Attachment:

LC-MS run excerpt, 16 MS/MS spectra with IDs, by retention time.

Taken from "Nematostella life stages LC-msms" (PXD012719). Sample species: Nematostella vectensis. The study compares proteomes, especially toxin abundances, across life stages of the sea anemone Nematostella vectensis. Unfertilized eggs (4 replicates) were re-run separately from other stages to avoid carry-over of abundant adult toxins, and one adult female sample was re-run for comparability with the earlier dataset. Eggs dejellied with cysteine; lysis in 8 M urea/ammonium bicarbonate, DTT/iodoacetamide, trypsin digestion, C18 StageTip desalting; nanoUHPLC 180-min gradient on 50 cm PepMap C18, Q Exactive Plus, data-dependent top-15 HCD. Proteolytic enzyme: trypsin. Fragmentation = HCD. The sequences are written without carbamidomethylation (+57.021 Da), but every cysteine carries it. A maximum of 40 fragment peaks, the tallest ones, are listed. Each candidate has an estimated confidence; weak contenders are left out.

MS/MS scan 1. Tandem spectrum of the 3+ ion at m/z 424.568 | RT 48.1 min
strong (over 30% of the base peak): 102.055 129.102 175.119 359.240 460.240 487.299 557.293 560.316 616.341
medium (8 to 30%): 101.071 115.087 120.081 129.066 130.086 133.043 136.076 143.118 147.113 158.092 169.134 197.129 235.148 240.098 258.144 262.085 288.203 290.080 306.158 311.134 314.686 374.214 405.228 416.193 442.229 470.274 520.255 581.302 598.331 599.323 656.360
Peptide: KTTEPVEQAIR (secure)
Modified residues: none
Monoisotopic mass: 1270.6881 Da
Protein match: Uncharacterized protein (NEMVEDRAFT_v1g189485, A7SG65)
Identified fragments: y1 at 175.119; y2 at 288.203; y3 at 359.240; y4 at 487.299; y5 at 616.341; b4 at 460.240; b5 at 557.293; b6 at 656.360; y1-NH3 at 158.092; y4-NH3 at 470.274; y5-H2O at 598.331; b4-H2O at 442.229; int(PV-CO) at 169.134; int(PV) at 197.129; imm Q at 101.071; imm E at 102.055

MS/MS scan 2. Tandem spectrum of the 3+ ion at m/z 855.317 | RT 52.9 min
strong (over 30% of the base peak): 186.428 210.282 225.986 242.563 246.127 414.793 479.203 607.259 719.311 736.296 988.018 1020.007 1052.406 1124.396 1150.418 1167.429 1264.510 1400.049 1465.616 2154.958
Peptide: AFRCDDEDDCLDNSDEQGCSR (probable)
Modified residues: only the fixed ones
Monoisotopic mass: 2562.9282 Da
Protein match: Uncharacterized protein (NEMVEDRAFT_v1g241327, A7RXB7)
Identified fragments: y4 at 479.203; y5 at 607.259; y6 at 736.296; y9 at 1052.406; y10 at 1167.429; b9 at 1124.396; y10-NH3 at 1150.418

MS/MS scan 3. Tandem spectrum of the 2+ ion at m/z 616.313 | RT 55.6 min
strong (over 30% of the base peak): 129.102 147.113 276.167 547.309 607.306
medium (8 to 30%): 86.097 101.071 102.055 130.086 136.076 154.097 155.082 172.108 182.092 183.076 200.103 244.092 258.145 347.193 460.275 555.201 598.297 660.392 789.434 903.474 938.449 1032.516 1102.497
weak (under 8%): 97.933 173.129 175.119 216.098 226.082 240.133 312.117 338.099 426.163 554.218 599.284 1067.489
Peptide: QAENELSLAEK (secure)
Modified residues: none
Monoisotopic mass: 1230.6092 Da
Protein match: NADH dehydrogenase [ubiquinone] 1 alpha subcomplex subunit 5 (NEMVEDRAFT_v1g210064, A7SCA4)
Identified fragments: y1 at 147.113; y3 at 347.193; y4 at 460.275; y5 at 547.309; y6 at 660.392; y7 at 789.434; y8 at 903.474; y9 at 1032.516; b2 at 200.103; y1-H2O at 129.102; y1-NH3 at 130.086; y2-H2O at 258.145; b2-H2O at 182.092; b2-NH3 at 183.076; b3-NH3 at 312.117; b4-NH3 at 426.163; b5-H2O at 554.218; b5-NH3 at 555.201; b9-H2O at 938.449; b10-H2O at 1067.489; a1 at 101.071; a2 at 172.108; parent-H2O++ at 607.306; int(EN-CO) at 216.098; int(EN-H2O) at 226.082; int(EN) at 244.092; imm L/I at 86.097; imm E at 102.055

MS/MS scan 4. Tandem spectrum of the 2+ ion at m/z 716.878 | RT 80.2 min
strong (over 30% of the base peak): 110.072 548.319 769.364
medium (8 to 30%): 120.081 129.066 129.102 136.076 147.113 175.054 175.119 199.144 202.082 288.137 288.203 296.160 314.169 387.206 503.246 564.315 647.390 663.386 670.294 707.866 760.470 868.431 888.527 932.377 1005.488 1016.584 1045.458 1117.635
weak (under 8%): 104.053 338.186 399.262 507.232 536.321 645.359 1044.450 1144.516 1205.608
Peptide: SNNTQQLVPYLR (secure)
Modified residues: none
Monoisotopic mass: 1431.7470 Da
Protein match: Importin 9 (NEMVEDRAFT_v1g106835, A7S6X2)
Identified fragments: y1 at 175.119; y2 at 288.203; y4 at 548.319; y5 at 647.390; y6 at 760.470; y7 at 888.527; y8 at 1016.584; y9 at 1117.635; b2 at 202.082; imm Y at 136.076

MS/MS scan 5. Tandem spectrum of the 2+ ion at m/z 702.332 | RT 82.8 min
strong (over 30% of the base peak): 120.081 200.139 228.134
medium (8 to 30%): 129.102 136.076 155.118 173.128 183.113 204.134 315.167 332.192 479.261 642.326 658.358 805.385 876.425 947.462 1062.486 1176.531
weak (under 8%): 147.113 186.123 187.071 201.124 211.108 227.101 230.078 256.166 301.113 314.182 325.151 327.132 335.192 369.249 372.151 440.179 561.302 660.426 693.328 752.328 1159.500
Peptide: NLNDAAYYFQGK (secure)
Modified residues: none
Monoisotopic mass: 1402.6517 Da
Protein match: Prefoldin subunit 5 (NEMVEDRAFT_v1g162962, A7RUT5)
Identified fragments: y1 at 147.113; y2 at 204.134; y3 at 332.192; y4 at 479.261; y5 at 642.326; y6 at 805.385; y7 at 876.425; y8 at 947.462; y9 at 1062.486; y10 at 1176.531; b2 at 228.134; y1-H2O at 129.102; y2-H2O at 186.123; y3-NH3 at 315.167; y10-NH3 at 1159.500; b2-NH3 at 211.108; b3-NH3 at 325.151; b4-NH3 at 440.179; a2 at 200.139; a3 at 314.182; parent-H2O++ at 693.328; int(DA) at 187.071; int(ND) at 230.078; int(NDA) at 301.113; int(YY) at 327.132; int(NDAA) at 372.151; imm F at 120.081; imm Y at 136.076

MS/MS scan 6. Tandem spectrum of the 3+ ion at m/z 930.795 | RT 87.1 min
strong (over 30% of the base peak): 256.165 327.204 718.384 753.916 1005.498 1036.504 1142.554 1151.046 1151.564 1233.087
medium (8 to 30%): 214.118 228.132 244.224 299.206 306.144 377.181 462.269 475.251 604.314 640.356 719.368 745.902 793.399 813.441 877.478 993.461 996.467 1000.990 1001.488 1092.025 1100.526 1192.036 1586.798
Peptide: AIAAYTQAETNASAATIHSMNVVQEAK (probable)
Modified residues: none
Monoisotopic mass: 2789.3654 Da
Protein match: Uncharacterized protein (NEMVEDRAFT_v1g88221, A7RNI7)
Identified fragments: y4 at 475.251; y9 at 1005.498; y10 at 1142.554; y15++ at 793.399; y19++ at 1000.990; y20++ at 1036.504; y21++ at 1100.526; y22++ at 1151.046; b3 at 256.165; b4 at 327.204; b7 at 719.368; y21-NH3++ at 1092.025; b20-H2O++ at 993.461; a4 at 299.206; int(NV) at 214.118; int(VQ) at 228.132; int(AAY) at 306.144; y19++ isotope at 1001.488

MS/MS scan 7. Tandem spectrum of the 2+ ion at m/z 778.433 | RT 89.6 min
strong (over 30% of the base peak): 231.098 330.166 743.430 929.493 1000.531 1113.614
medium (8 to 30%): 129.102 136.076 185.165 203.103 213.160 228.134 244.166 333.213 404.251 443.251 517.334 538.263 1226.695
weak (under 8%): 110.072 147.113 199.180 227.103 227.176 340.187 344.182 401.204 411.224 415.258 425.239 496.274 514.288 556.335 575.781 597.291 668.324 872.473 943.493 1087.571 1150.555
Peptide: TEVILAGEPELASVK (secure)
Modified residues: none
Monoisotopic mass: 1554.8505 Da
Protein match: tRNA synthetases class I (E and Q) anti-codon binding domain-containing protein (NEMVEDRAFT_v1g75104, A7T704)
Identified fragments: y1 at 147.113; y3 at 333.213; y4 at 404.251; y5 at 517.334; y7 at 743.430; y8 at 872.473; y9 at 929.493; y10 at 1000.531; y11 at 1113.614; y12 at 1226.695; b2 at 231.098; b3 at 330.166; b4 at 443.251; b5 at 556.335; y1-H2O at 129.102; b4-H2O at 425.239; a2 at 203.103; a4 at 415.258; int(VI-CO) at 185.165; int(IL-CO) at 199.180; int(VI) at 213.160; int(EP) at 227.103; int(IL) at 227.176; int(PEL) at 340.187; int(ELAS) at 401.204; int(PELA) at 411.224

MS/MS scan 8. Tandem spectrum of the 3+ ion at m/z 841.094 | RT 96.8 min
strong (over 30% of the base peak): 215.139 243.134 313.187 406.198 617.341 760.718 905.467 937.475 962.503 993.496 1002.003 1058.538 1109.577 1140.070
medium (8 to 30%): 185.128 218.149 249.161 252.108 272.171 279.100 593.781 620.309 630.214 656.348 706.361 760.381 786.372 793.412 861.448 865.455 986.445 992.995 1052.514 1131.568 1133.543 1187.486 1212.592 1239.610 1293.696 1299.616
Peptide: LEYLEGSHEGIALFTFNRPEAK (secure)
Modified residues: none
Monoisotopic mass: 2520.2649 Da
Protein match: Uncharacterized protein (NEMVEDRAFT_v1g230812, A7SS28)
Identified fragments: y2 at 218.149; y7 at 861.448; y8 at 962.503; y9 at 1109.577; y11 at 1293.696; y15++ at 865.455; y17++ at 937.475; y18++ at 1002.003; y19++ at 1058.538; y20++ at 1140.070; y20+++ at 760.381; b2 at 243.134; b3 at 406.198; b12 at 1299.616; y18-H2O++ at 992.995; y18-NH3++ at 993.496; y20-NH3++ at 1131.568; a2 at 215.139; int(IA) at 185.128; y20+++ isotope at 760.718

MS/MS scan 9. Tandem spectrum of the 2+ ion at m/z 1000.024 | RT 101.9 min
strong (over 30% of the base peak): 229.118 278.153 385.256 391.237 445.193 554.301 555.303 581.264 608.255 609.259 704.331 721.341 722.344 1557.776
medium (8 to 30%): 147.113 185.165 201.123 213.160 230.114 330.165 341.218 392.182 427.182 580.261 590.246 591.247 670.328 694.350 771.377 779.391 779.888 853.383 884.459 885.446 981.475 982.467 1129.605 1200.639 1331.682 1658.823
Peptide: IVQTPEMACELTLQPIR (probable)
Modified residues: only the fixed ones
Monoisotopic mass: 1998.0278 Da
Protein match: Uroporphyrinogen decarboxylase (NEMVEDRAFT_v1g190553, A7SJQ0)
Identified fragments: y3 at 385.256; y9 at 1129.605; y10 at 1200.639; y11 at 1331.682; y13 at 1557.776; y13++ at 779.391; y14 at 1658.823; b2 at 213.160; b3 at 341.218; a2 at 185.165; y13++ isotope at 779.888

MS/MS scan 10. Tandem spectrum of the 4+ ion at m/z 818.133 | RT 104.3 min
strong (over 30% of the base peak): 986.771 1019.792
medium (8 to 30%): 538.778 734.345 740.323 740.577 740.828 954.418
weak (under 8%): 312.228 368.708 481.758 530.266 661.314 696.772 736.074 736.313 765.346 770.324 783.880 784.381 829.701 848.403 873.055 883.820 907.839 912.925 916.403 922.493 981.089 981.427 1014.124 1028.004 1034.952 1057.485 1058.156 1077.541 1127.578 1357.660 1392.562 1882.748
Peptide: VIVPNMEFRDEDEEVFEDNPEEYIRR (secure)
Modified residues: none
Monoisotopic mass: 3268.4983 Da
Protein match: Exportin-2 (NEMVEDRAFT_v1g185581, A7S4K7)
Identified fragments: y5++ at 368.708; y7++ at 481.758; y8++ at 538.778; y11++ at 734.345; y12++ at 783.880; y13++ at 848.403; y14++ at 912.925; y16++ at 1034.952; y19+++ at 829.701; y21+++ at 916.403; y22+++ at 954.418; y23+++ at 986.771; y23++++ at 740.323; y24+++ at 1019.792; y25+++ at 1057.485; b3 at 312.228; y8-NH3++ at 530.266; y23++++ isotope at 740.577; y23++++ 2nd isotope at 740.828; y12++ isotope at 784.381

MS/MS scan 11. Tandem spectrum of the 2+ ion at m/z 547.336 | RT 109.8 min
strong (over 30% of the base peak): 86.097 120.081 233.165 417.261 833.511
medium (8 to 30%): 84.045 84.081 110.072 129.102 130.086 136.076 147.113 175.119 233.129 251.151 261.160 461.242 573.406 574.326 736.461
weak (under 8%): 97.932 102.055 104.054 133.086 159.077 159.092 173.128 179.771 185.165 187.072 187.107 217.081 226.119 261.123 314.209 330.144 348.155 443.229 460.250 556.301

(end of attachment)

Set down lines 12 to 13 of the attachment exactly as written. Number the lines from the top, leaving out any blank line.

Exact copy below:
strong (over 30% of the base peak): 186.428 210.282 225.986 242.563 246.127 414.793 479.203 607.259 719.311 736.296 988.018 1020.007 1052.406 1124.396 1150.418 1167.429 1264.510 1400.049 1465.616 2154.958
Peptide: AFRCDDEDDCLDNSDEQGCSR (probable)